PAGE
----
Building a better parking space
BY michael keany
Architect Joe Farrell knows parking. He’s been designing parking structures with Architects Hawaii since 1970, starting with the Bishop Square garage—the first double-helix parking structure in the state—and then on to buildings ranging from the Marco Polo apartments to the Downtown Macy’s to the Pacific Guardian Tower. This month, the Farrell-designed Kapiolani Medical Center parking structure opens; at 17 stories, it’s the tallest garage in the state.
We sat down with him to find out more about the do’s and don’ts of parking.
Q: When you’re laying out a new structure, what design problems do you need to solve?
A: One big issue is the width of the stalls. Nine feet is ideal for retail. You don’t see that much, though. The building code for standard cars allows stalls to be eight feet three inches wide. It used to be eight feet six inches, but there were pressures on the government, I guess. The big problem is what are called compact stalls. They’re allowed to be seven foot six inches wide. There ought to be a law against that. People are just going to park a big vehicle in there anyway, so why cause that frustration? Have you ever parked in the lot right next to Neiman Marcus? Those are tiny stalls and, boy, do they get curses! People bang each other; it’s just terrible. Eight foot six inches is really a minimum.
Q: Why not just have roomy stalls?
A: There is pressure from developers who want to pack in as many stalls as possible. Everyone’s trying to maximize the return on that footprint. Bishop Square started off with bigger stalls, and now they’re eight foot six. Interestingly, downtown parking managers have discovered that they can get additional income renting 125 percent of the stalls every month. People go out of town, or aren’t parked after office hours.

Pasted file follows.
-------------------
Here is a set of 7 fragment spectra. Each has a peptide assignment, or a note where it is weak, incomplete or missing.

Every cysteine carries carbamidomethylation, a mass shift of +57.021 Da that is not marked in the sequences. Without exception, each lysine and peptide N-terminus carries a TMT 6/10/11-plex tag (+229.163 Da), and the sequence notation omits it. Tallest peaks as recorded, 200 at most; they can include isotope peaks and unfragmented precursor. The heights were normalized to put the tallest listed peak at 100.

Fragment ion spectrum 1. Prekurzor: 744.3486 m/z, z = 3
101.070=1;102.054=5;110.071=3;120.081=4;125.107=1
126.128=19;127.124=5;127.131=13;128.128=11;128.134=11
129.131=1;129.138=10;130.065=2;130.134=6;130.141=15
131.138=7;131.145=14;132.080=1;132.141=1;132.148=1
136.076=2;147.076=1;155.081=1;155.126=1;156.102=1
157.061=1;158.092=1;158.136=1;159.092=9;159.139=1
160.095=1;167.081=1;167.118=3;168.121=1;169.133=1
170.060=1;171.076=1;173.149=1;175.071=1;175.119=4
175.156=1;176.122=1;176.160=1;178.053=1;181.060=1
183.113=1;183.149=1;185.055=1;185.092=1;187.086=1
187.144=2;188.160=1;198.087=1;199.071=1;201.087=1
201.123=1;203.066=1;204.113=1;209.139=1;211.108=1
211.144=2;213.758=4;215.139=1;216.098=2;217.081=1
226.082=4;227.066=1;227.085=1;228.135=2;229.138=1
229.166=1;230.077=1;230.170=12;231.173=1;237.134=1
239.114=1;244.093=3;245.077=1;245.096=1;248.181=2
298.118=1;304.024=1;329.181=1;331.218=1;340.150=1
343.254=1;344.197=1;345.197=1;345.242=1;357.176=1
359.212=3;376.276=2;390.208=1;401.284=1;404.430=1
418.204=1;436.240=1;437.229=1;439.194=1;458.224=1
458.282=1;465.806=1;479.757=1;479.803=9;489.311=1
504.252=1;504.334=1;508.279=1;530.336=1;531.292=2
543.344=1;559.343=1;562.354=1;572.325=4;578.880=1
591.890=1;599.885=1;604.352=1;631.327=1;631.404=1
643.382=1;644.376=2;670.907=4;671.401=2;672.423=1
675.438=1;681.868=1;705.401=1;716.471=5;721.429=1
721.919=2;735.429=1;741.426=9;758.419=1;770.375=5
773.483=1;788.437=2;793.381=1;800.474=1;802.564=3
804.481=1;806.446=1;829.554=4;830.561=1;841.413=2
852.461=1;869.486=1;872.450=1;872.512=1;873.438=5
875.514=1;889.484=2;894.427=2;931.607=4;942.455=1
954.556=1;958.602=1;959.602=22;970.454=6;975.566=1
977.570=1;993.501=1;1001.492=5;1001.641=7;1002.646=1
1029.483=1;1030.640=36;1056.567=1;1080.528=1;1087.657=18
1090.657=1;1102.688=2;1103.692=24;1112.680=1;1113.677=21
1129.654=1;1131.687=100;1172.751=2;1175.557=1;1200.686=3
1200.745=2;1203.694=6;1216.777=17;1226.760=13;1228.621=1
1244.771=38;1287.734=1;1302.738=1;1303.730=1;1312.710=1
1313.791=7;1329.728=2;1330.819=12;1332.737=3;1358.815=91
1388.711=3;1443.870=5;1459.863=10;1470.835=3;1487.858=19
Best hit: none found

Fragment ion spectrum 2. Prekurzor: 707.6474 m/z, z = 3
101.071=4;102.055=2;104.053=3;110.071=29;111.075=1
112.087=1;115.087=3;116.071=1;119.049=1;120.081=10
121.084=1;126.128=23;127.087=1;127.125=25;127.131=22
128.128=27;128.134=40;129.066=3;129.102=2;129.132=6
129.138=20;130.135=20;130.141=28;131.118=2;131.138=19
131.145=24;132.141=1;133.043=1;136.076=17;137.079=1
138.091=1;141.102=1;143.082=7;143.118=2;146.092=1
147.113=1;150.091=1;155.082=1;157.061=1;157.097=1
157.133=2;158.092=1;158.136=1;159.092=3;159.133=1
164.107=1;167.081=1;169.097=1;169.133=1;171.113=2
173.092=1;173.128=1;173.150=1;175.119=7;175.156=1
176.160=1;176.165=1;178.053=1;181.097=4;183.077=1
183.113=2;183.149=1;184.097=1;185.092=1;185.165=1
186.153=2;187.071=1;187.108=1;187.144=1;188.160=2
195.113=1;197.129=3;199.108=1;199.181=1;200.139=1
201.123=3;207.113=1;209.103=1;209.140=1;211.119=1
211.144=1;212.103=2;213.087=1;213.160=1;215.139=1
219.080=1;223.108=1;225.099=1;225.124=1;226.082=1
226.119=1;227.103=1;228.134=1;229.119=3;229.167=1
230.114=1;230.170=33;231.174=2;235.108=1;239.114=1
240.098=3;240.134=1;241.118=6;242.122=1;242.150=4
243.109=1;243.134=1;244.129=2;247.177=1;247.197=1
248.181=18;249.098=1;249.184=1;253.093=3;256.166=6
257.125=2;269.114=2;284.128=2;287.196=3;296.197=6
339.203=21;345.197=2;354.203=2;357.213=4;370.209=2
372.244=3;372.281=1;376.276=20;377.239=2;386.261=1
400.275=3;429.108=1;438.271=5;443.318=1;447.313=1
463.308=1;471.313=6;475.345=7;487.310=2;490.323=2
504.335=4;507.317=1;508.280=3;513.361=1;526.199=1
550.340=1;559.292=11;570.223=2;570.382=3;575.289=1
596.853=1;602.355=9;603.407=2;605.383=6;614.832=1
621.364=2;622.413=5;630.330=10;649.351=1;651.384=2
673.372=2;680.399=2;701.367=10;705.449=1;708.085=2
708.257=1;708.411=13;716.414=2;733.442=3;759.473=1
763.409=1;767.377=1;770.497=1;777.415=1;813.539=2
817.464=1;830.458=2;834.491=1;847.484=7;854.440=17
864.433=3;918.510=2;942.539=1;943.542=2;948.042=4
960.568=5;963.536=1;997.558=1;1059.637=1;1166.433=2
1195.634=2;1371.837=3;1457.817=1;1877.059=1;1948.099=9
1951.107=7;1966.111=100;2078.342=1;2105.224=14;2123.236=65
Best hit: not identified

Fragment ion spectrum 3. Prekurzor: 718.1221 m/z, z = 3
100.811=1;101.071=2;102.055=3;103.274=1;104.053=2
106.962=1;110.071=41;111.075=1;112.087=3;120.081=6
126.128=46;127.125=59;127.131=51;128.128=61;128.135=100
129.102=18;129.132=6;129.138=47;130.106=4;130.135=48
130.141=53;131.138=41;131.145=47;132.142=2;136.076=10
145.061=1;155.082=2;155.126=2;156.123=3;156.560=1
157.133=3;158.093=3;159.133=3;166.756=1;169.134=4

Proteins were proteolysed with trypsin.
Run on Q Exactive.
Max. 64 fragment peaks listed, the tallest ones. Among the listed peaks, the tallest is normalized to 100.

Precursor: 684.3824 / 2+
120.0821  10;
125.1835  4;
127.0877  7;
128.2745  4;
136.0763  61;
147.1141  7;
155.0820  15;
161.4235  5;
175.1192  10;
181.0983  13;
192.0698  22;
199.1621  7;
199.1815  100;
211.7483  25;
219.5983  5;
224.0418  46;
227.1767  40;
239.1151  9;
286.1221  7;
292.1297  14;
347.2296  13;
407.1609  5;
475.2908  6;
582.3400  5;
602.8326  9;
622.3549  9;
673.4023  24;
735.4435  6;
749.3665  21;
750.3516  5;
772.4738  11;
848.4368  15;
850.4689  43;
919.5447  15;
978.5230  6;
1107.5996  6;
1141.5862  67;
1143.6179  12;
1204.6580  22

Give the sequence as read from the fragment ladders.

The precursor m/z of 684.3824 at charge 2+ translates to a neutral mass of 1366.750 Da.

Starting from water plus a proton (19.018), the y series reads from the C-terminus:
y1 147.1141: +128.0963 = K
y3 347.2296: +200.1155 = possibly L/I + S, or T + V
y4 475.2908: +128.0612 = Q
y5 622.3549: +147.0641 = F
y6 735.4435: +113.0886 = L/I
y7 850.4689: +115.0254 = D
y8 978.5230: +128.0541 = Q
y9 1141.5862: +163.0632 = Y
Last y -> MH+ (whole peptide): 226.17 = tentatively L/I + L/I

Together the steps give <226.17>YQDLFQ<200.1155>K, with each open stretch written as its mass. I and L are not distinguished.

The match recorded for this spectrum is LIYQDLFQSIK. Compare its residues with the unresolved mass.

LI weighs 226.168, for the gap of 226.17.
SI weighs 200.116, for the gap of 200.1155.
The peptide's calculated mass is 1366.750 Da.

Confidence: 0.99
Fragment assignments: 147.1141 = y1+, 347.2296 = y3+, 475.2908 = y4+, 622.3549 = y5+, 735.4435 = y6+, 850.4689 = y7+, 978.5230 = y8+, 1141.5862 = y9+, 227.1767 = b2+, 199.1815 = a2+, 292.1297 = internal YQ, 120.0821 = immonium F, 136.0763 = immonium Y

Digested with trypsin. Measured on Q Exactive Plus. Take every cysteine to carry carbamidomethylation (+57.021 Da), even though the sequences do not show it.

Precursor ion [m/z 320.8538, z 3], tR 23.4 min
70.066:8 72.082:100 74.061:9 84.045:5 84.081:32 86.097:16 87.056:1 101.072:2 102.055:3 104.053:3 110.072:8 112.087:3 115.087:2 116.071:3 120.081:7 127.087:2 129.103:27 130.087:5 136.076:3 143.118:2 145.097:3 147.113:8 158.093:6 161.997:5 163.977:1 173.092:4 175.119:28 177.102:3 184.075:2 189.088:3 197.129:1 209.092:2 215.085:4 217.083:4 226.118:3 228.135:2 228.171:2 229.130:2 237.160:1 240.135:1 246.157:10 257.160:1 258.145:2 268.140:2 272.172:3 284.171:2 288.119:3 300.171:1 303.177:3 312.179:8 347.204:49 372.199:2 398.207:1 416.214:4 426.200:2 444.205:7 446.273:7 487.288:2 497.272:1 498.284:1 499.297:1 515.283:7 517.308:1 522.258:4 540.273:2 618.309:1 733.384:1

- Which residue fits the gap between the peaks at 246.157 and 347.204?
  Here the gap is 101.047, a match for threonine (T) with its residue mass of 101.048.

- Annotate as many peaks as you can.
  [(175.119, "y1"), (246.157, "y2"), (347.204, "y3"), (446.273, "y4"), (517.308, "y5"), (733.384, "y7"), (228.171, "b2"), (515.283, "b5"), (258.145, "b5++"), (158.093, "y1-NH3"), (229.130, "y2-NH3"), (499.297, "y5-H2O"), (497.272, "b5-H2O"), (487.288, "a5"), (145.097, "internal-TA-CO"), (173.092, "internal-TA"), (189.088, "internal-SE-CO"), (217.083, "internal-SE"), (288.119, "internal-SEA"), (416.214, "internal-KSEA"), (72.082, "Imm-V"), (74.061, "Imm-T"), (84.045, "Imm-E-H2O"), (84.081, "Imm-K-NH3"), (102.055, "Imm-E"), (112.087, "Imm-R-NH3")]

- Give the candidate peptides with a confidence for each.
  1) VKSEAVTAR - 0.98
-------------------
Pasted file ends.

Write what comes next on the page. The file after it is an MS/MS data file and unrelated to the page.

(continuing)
Q: Do you keep an eye out for good and bad parking lots? What stands out to you?
A: I always notice any structure where the traffic backs up. Take (the original garage at) Ward Center, for instance. Big problem there. They’ve got two-way traffic, and flat slabs. You go around and around and wait and wait. If they had a double-helix configuration, they wouldn’t have that problem. And the width of the stalls is probably eight foot three inches, I would guess. Costco, in Iwilei, on the other hand, has really wide drive aisles. Typically everyone uses a width of 22 feet for a two-way drive aisle. I think Costco’s are more like 25 feet. They’re thinking of their customers, and those big shopping carts that need extra room.
Parking at the top of the new Kapiolani medical center garage would add about a mile to your commute:
1/2 a mile up, and another half going down.
Photo: Rae Huo
Q: Are there new advances in the world of parking design?
A: One thing we do these days that we didn’t used to think about is to make the parking structure safer, especially for women. There needs to be enough lighting, and we try to get structures painted white on the inside. We keep obstructions to a minimum, so you can view across the parking structure. Take the stairs and the elevator, for instance; instead of putting them in the center, we put them on the outside. We’re also trying to help people navigate parking structures and not get lost. One thing we’re trying now is to brand each floor with a different animal. A lion, or a dog or something, big and super graphic. You instantly realize that you’re on the turtle floor. We’ve tried color coding, but it doesn’t really work. There are too many floors and not enough colors. People can remember the basic primary colors, but they’re not going to keep track of these in-between shades. But a six-foot-tall lion’s face, that’ll stick in your head.
Q: The new Kapiolani Medical Center parking garage is 17 stories. Is there an upper limit to how tall you can make one of these things?
A: The limit? When you throw up. (laughs) When you’re driving up into a garage, the little things inside your ears start telling you you’re turning, and if you keep going in a circle, you start to get a little nauseated. I don’t think that’ll happen here (with the Kapiolani structure). But that is a risk. We could go higher if we switched to robotic parking.
Q: Parking sometimes gets taken for granted. What keeps you interested in designing parking garages?
A: Parking is important. People who have a bad parking structure grumble a great deal. People with good parking don’t say anything. When I was in architectural school, one definition of good architecture was that, if you designed a building that nobody noticed and nobody commented on, it was highly successful. That’s what a good parking structure is all about. You have something else on your mind when you’re parking your car, and you don’t need to be distracted by bad design.